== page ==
River’s Edge has a complicated plot structure as well as richly-drawn characters. Matt may be a complete stoner, but he is a sensitive one. The design on the back of his jacket – a peace symbol combined with a skull – is wonderfully emblematic of his ambivalence, and it is part of his youthful naiveté that he thinks he can balance such contradictions. Jamie’s murder changes all that because the ensuing situation forces Matt to choose between Eros and Thanatos. Not only does Matt rebel against Layne’s attempt at control – which mirrors Samson’s murderous impulses – but he’s the only one who seems to be able to feel anything for Jamie. This is evident when Matt confesses to Clarissa that the reason he informed on Samson is because the look on her face continues to haunt him. Matt is also kind to his little sister and protective of her when Tim drowns her doll, Missy, and desecrates Missy’s grave. He is also repulsed by Tim and Moko’s target practice on defenseless crawfish in a water bucket. Matt also complains to his mother about letting Tim hang out with Moko. Although Matt throttles Tim, he is actually the only one who cares enough about Tim to discipline him. His mother’s boyfriend, Jim, is hardly a role model. Jim talks about discipline, but he lacks the moral authority to impose it.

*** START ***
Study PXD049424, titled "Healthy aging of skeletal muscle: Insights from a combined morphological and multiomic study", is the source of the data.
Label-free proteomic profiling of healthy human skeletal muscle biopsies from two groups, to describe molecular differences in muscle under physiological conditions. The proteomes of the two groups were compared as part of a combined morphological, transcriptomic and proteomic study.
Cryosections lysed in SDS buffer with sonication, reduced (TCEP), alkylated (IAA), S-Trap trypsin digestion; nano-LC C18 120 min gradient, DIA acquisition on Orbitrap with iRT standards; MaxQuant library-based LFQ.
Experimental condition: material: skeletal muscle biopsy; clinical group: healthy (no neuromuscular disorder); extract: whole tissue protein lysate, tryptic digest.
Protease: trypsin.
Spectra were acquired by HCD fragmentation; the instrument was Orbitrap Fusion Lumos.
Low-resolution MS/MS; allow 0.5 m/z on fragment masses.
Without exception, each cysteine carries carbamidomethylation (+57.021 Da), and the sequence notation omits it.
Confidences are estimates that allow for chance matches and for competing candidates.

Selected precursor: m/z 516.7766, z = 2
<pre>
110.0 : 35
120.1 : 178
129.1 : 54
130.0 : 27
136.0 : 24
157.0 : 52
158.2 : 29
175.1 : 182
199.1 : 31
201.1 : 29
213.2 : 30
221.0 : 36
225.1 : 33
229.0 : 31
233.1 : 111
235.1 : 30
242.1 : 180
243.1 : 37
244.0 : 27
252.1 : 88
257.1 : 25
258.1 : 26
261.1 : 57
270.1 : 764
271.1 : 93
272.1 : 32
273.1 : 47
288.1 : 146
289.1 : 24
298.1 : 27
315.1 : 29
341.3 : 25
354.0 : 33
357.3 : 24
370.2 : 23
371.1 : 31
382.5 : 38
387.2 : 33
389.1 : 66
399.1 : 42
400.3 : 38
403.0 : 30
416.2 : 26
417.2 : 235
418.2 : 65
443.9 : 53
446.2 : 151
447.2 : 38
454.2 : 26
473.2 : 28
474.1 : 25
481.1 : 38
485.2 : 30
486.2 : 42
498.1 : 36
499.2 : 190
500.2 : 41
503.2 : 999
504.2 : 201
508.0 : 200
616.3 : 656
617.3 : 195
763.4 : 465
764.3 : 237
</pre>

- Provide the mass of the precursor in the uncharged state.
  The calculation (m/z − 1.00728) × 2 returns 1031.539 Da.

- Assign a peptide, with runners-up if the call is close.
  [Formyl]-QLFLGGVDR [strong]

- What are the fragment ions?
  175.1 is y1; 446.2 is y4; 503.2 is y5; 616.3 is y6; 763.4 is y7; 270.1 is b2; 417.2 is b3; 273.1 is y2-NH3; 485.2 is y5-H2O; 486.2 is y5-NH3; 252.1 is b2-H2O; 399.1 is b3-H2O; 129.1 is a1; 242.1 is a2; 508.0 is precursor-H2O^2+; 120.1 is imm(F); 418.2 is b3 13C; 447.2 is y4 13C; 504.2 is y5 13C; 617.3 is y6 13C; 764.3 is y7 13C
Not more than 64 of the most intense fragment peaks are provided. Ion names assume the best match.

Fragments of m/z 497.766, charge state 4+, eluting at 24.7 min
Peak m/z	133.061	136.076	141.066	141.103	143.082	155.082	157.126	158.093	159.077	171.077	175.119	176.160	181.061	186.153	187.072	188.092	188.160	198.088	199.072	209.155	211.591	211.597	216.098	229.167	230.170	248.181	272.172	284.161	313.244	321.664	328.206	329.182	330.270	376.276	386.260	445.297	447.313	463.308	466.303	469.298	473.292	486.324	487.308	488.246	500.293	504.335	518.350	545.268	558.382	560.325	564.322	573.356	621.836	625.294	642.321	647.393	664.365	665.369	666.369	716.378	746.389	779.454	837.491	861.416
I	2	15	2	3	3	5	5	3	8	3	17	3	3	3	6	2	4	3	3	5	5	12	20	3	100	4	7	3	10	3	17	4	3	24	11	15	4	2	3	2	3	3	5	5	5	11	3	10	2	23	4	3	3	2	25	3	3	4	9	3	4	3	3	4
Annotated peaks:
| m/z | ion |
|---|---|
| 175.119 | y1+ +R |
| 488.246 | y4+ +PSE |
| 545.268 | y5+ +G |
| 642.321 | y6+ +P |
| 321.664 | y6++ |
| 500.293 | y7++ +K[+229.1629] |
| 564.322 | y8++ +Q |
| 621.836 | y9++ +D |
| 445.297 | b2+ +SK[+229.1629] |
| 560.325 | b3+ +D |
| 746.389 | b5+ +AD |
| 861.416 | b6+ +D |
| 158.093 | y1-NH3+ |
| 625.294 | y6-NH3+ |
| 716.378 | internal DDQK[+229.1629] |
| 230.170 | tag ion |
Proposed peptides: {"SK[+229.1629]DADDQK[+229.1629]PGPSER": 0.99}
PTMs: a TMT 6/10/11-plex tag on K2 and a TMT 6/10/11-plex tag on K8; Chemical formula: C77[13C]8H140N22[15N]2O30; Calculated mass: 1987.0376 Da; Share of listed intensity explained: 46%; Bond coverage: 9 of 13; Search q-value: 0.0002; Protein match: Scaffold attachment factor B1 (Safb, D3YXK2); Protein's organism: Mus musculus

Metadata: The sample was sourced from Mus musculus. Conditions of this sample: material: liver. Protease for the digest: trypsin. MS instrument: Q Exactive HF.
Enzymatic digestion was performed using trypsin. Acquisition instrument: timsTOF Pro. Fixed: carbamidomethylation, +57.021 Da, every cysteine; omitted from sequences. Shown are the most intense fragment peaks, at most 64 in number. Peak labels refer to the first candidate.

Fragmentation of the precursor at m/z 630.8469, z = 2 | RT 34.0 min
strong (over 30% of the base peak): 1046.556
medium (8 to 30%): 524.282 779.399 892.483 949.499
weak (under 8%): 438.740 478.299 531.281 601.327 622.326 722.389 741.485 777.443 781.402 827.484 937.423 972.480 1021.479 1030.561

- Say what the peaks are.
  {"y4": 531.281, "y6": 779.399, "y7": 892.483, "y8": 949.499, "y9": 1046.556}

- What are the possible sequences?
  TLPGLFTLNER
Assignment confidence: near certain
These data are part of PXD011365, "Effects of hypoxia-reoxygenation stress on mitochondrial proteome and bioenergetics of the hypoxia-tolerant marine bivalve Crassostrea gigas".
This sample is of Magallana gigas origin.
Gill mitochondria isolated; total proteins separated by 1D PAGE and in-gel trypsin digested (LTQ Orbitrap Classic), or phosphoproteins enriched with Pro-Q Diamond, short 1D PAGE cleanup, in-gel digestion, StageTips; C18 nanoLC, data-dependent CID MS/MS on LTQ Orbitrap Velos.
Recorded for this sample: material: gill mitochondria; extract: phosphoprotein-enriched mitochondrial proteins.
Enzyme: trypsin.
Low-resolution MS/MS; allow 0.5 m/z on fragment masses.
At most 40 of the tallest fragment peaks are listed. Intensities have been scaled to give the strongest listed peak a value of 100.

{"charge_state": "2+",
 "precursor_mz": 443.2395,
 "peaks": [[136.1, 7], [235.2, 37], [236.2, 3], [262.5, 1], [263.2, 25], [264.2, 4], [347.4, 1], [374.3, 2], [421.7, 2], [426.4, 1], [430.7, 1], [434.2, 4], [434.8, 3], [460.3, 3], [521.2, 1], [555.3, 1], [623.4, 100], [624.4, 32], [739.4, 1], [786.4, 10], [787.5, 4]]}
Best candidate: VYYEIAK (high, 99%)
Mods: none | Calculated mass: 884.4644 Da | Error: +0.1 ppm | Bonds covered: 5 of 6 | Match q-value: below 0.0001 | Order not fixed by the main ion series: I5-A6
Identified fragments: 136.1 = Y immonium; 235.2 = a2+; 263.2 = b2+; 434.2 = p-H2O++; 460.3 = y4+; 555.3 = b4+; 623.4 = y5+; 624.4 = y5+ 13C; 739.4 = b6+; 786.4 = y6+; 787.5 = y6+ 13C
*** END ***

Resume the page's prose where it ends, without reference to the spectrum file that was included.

All of the kids in River’s Edge have a mediated view of the world, a point that is underscored by the television-like image of the river that opens the film. When the teenagers hang outside school and fantasize about splitting for Portland, Tony’s reference is to Easy Rider. Layne, in particular, seizes upon Samson’s murder of Jamie as if it is a movie or television plot. As Samson and Matt and Layne drive back from viewing Jamie’s body for the first time, Layne turns it into a Hollywood pitch: “It’s like some fucking movie, you know? Friends since the second grade, fuckin’ like this – (he proudly raises crossed fingers to demonstrate the unity of their friendship) – and one of us gets himself in potentially big trouble, and now we’ve got to deal with it. We’ve got to test our loyalty, against all odds. It’s kind of exciting. I feel like Chuck Norris, you know?” As Layne and Matt drive around later and discuss who might have finked on Samson, Layne tells him they are a team and compares them to Starsky and Hutch. And when Clarissa argues with Layne for calling her a bitch, he tells her that “in a time like this, where every fucking second counts, a man can’t waste his time choosing words.” Clarissa responds, “What is this, Mission Impossible?” as Matt hums the theme song from the back seat. Clarissa also complains to Matt that she feels terrible for not crying over Jamie like she did for the guy in Brian’s Song, the TV movie about the star football player who died of cancer.